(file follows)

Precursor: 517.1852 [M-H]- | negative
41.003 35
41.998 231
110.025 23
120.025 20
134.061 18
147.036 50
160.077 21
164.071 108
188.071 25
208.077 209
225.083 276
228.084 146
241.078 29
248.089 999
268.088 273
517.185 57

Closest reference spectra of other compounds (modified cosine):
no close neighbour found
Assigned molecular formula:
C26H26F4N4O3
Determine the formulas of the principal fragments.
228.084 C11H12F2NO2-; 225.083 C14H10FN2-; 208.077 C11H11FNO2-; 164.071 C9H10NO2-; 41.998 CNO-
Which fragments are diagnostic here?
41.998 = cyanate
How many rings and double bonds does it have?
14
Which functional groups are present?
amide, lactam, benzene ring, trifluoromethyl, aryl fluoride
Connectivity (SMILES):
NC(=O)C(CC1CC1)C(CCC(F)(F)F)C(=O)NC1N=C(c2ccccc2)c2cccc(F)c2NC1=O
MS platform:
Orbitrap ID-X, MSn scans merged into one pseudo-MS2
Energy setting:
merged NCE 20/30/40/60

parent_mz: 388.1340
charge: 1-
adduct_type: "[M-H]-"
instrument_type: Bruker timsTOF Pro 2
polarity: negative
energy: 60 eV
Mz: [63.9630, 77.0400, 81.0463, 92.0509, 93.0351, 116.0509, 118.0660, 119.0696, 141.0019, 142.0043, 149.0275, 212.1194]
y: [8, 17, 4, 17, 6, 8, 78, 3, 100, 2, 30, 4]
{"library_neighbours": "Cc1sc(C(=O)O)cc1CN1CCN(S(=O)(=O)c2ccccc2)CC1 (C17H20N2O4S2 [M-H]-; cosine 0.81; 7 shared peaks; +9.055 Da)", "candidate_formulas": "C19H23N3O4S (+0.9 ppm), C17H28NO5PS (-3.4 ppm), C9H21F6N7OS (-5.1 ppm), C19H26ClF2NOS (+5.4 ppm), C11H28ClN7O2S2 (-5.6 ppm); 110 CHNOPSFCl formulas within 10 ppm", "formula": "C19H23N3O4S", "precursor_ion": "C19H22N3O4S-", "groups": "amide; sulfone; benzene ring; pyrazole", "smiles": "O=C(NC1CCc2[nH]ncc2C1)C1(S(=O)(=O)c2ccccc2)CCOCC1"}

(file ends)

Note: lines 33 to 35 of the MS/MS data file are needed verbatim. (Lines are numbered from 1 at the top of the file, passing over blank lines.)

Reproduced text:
Orbitrap ID-X, MSn scans merged into one pseudo-MS2
Energy setting:
merged NCE 20/30/40/60